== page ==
Number of Discouraged American Workers Hit Record High: QE3 = A Matter of When
By: Dian L Chu
Jan 09, 2011
The latest U.S. Labor Department data indicated that non-farm payroll added 103,000 jobs in December, which is far short of expectation, but the unemployment rate somehow managed to fall sharply to 9.4% (from 9.8% in November) far exceeding expectation.
103k Jobs Not Enough To Drop Unemployment Rate
The current consensus is that the U.S. economy would need to create 150,000 to 175,000 new jobs each month in the next 5 years or so, at minimum, just to restore the 8+ million jobs wiped out by the Great Recession.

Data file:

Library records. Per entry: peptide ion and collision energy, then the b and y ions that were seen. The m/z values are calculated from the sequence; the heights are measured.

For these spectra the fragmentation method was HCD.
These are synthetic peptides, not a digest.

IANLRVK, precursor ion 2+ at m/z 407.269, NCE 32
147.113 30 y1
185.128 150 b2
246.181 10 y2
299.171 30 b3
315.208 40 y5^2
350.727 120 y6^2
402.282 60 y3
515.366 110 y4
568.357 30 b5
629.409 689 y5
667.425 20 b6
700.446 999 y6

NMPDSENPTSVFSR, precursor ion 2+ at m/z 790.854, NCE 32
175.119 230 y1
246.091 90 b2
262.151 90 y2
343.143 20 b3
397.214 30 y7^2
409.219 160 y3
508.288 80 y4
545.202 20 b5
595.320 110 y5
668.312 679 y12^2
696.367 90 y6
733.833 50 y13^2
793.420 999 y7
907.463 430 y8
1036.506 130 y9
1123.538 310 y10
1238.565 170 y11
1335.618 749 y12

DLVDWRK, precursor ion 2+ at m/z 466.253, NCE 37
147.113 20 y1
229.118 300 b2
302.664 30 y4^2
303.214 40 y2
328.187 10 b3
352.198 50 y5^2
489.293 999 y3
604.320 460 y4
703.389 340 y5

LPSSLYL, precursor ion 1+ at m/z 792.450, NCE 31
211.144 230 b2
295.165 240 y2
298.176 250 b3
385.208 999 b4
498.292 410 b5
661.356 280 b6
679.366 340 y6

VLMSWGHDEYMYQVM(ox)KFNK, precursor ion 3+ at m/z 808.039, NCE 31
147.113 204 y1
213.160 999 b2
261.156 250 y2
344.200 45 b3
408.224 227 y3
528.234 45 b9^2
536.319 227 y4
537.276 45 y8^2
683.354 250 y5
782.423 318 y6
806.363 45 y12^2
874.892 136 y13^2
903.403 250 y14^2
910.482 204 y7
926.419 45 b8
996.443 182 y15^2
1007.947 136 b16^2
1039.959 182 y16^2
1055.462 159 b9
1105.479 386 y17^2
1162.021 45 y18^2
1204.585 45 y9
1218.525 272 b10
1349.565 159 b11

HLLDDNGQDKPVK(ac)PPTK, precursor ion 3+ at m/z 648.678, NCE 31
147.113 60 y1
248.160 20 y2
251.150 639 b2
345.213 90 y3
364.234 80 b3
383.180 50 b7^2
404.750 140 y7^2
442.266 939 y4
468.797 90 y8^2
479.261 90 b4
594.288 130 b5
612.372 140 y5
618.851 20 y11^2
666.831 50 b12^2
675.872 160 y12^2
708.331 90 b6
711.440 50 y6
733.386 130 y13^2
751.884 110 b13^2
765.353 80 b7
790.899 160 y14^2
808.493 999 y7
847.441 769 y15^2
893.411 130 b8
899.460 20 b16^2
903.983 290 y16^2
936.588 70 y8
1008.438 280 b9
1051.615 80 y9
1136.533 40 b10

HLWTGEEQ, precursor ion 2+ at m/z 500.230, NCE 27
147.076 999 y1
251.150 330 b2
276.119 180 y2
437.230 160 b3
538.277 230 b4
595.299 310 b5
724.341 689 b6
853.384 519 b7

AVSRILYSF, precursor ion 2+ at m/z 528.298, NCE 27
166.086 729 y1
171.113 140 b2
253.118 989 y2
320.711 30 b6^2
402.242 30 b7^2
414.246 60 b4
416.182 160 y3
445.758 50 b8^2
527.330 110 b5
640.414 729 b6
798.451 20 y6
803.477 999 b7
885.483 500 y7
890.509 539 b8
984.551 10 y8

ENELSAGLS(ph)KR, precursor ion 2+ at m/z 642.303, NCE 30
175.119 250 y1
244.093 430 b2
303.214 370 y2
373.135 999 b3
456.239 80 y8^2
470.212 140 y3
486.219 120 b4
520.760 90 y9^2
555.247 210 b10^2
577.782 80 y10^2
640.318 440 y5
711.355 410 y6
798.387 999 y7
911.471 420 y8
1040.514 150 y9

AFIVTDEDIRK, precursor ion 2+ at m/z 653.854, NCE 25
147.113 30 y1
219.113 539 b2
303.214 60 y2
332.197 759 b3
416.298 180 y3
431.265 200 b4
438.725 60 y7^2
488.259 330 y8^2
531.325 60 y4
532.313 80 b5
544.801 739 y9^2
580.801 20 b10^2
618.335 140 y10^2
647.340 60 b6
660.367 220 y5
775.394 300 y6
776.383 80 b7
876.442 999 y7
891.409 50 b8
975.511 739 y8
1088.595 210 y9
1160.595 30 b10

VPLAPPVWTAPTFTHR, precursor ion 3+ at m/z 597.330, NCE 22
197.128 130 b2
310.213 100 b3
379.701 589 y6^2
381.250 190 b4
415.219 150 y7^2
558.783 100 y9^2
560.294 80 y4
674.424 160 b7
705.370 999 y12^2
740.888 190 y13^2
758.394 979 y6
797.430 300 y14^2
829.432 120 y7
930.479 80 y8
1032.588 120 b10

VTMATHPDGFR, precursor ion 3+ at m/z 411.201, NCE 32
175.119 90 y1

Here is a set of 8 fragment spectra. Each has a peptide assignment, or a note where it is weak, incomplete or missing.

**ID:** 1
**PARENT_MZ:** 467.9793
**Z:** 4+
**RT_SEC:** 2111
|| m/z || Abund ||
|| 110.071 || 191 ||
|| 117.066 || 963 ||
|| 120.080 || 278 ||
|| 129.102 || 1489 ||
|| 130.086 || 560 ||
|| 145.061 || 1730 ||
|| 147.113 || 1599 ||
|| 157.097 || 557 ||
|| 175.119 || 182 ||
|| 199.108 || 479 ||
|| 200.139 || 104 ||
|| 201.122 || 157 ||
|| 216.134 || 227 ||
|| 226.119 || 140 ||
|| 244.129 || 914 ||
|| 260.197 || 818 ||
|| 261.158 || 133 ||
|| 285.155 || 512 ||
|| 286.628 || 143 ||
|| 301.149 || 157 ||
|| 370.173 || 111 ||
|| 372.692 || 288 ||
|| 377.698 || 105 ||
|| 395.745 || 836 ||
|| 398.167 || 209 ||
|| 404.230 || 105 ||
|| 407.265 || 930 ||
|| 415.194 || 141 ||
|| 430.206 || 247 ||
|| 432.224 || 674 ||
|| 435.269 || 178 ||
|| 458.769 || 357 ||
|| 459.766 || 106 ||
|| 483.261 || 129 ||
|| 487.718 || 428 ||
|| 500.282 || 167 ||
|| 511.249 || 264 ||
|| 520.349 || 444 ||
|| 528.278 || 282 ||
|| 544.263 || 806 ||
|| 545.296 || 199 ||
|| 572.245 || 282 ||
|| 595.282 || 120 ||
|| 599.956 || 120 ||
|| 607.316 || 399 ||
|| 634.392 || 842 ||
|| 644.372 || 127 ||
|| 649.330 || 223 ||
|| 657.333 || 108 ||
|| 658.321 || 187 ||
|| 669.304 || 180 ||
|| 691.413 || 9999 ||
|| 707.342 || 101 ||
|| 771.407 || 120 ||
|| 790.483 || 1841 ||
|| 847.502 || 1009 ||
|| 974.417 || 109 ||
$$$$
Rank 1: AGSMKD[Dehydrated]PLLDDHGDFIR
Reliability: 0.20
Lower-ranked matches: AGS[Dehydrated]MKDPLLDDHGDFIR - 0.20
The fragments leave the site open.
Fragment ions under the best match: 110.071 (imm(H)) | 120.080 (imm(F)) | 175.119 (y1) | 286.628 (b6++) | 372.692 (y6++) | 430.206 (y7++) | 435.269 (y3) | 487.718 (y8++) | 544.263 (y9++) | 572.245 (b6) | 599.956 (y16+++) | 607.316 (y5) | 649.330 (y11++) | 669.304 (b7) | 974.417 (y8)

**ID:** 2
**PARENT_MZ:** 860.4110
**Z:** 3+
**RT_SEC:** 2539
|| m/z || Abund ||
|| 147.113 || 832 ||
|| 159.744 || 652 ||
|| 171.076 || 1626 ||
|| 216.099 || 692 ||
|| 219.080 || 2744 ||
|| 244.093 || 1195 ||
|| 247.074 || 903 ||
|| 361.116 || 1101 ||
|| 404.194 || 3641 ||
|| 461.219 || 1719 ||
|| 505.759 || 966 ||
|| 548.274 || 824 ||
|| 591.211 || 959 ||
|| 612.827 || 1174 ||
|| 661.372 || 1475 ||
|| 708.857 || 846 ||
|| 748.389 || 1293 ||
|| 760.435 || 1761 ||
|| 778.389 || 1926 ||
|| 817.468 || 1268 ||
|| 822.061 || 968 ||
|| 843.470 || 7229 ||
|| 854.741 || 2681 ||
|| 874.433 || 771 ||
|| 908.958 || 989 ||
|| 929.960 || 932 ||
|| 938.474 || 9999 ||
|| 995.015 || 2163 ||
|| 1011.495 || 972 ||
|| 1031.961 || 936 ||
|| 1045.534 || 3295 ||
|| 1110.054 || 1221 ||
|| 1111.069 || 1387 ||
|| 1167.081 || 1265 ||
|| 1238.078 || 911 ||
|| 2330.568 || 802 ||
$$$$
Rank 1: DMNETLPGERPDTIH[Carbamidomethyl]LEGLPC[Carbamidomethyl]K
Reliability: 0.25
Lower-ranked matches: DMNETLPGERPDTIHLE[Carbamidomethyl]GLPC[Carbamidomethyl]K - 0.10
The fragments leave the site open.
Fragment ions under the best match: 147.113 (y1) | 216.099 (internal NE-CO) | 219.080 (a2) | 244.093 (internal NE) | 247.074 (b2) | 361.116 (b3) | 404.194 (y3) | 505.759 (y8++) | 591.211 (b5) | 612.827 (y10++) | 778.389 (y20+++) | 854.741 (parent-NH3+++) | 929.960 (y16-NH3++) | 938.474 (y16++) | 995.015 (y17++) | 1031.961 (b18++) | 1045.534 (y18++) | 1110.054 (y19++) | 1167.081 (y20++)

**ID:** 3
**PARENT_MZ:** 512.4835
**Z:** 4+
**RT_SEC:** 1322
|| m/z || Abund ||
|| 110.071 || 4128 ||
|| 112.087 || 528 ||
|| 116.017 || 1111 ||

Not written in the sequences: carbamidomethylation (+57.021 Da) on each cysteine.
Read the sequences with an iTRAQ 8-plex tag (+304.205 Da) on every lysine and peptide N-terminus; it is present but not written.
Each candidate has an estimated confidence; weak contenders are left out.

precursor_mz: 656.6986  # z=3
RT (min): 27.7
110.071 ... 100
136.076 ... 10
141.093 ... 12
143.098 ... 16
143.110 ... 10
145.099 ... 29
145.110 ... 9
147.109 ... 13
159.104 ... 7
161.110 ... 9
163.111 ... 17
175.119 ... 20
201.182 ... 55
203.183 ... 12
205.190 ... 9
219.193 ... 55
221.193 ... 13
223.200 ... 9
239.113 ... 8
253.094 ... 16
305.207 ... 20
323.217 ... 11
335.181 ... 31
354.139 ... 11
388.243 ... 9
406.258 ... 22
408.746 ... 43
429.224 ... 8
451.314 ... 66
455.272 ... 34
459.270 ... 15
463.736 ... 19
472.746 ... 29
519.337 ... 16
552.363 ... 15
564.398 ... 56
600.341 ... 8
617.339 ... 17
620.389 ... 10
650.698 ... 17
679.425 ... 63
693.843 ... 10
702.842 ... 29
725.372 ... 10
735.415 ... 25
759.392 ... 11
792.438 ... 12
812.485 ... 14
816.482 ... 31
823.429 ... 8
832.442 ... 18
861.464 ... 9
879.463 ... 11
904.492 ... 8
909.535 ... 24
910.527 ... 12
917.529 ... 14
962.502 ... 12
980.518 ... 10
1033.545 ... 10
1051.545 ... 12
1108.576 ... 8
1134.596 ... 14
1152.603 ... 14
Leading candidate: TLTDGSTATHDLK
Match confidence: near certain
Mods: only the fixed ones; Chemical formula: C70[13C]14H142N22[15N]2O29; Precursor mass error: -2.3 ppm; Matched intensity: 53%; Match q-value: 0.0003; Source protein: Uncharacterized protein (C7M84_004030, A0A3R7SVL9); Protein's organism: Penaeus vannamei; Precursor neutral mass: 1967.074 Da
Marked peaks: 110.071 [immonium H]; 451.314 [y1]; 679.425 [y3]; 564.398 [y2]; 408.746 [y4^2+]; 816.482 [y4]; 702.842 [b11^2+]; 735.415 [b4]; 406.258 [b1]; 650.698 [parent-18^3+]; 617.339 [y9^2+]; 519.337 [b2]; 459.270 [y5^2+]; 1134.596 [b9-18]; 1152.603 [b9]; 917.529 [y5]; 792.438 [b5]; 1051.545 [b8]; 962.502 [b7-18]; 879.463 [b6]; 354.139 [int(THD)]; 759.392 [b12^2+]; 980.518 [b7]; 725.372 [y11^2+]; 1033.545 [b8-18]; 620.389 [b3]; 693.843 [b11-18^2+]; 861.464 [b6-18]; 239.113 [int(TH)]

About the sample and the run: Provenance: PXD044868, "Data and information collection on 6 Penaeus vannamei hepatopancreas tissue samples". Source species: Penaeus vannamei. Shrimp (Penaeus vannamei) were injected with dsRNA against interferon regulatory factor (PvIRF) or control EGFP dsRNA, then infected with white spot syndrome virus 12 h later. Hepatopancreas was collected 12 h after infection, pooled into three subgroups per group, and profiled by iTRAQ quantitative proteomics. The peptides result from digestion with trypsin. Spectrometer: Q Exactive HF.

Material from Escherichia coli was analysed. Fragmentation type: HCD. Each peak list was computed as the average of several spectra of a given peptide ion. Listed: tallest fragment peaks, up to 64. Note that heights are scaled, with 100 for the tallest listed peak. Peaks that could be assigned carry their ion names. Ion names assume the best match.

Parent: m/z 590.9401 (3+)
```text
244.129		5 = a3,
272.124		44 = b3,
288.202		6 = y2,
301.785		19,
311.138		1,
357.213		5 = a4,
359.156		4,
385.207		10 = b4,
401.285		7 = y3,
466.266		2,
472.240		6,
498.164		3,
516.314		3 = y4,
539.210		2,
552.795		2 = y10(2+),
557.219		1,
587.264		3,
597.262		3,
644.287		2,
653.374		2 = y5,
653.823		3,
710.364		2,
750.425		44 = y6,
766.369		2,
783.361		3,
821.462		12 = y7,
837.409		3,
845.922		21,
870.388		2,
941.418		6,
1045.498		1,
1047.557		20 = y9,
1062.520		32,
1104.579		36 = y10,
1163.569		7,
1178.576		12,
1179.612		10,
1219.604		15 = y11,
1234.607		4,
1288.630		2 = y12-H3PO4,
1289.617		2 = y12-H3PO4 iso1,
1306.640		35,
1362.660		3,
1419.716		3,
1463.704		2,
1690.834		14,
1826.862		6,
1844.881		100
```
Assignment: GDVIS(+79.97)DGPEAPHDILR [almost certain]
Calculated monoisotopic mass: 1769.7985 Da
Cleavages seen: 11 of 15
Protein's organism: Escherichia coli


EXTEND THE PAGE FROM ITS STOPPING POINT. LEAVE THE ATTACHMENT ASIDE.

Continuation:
Since the nation added only 1.1 million jobs in total last year, or averaging 94,000 jobs a month, the 103,000 new jobs added, coupled with a 0.4% drop in unemployment rate in December, simply does not make much sense.
Nevertheless, a closer look at data the Bureau of Labor Statistics (BLS) tells that the drop in unemployment had very little to do with newly created jobs. Instead, it was primarily due to 260,000 workers dropping out of the labor force. As a result, the labor force has shrunk by 246,000 from the pre-crisis 2007 level (The U.S. labor force average growth rate is supposed to be around 0.8% per year from 2000 to 2050, according to Joel Kotkin, a scholar on urban development.)